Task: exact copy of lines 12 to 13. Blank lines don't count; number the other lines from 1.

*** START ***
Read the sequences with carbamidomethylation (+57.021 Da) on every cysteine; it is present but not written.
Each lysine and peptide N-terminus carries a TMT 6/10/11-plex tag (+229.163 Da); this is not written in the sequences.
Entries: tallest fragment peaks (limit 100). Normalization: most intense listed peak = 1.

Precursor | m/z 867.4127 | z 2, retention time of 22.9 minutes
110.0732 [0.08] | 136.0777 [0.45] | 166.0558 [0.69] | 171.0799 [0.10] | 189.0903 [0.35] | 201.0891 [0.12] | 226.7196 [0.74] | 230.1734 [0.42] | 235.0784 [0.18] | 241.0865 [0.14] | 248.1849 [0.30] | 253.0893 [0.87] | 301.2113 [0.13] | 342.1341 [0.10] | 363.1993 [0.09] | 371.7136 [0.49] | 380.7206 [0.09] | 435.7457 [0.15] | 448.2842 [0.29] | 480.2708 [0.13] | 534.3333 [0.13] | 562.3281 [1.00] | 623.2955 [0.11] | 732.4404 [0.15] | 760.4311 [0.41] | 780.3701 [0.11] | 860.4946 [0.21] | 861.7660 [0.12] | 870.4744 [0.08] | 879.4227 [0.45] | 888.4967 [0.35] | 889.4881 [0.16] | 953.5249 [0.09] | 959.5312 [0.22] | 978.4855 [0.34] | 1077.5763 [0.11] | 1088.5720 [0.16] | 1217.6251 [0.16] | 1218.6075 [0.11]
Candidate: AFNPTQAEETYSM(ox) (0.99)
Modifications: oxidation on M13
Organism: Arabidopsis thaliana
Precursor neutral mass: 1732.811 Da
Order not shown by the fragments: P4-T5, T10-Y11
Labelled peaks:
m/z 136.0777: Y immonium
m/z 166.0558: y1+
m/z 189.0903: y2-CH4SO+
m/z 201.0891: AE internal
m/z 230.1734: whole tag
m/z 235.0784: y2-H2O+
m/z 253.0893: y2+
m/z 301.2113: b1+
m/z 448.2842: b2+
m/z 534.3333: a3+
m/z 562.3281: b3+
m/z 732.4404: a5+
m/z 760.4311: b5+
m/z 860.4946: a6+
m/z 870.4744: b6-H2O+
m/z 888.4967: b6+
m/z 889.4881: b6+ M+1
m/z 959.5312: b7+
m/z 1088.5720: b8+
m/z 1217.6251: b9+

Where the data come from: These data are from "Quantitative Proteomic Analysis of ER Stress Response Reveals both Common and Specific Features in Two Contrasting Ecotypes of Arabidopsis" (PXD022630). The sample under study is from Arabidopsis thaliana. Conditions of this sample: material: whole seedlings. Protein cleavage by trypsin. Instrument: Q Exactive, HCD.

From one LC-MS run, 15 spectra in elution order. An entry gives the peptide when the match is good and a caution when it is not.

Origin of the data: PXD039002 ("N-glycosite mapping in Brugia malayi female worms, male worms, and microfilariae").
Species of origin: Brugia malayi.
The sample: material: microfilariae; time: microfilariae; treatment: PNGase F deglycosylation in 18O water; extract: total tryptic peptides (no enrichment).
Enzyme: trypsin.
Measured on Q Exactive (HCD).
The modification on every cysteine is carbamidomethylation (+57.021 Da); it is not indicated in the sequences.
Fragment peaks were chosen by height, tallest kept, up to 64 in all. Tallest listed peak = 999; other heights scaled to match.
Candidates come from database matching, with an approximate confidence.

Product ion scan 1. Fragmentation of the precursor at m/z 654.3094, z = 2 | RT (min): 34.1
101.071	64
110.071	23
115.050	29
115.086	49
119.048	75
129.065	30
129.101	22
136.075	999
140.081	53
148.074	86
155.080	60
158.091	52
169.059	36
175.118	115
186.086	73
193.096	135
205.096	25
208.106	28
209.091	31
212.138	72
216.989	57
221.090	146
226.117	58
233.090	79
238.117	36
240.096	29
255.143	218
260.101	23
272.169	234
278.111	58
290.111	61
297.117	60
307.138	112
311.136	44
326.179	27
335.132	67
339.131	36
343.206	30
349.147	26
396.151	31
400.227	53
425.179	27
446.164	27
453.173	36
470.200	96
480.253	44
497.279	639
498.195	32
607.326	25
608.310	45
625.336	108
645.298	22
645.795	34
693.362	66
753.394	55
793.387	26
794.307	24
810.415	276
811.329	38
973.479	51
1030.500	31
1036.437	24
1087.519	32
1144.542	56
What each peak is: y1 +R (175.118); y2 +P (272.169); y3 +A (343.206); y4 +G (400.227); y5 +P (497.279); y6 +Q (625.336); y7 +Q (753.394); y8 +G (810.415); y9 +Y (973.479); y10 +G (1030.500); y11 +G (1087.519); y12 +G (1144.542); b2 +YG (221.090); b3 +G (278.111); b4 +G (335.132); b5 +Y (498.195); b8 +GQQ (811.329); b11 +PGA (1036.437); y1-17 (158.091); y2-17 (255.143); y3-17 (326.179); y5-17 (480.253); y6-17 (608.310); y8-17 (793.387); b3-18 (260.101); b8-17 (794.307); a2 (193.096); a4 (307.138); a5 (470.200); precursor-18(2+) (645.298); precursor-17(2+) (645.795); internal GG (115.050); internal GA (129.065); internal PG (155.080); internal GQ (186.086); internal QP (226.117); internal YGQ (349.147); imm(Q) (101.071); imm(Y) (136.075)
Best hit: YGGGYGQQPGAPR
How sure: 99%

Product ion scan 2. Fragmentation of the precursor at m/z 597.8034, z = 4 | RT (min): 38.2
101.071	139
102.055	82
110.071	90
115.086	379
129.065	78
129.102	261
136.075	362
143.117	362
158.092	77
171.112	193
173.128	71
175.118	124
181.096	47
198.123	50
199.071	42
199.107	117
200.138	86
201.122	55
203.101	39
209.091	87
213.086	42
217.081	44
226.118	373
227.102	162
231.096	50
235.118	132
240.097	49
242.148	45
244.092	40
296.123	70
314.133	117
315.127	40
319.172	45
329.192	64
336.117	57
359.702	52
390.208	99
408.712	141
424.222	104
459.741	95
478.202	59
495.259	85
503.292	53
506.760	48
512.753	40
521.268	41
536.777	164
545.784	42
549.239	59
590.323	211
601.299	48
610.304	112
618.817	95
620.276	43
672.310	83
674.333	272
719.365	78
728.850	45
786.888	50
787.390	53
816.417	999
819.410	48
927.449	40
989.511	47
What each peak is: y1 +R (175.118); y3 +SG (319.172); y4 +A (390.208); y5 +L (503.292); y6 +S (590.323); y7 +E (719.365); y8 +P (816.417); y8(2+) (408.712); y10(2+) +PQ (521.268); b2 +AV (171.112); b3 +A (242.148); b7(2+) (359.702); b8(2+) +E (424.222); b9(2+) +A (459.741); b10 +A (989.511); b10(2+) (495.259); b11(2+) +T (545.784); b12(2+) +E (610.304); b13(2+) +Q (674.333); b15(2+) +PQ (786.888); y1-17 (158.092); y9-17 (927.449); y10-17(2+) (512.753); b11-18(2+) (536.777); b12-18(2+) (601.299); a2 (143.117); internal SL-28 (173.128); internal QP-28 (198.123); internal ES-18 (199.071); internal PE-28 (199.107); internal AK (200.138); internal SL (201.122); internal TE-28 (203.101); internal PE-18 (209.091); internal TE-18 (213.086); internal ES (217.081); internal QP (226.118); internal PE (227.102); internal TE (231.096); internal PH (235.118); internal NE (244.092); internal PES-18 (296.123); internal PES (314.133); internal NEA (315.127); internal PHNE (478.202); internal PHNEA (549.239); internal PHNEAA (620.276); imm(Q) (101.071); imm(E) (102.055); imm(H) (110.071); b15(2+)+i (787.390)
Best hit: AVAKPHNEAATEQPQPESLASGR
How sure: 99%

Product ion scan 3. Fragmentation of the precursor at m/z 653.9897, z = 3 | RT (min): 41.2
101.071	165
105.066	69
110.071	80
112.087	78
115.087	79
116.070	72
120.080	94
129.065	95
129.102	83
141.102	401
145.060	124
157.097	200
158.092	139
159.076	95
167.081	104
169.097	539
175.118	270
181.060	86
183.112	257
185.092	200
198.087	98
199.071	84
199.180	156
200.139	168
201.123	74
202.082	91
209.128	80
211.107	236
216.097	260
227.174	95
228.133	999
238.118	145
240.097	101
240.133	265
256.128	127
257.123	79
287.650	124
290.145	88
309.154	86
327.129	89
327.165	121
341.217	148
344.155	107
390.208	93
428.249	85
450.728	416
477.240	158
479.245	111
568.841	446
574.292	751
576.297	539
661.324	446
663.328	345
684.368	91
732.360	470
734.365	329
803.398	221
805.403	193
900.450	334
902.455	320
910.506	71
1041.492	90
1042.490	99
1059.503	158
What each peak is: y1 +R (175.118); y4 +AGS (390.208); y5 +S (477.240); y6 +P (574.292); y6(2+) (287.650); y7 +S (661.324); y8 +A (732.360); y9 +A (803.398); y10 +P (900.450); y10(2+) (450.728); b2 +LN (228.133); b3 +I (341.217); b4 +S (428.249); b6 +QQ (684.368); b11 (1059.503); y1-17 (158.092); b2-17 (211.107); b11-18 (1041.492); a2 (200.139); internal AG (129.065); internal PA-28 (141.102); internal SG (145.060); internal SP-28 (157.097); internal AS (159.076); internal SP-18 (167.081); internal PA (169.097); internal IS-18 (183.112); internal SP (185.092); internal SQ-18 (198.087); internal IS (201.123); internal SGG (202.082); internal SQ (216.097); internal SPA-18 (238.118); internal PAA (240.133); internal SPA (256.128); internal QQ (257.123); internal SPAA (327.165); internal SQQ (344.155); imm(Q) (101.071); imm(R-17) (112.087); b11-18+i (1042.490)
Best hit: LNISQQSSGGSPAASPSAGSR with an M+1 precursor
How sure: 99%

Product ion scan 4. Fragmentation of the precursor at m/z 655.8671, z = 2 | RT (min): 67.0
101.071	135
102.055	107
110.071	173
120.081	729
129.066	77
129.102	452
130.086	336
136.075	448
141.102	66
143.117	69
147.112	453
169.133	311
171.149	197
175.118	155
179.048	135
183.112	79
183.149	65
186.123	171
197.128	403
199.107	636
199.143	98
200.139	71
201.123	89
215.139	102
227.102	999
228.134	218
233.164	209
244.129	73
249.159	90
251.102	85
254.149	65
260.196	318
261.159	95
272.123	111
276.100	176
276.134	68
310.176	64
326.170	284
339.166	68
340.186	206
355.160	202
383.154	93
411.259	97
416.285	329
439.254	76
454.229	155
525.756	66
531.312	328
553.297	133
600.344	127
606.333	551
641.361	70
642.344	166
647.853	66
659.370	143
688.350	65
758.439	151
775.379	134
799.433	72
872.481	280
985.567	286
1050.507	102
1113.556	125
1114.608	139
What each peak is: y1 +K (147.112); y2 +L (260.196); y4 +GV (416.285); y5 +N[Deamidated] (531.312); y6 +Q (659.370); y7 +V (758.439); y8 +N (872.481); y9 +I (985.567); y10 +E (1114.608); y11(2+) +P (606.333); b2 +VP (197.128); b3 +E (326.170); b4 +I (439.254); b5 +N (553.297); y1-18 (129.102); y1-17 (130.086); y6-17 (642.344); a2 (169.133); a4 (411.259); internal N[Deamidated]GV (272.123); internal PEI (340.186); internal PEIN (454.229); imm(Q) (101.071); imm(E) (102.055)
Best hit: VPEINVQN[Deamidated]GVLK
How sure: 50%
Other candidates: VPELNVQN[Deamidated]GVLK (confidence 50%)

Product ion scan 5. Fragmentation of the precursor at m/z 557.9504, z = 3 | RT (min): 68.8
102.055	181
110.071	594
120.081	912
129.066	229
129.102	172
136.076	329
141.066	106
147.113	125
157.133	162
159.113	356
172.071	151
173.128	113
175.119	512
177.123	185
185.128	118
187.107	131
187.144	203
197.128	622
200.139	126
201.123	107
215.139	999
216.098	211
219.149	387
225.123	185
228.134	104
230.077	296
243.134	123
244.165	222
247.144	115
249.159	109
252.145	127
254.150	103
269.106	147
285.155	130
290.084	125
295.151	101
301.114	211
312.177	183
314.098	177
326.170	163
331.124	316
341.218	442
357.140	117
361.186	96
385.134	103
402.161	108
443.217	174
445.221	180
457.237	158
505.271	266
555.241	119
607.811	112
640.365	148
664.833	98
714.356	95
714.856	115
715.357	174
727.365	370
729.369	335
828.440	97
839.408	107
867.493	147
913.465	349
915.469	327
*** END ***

m/z 136.0777: Y immonium
m/z 166.0558: y1+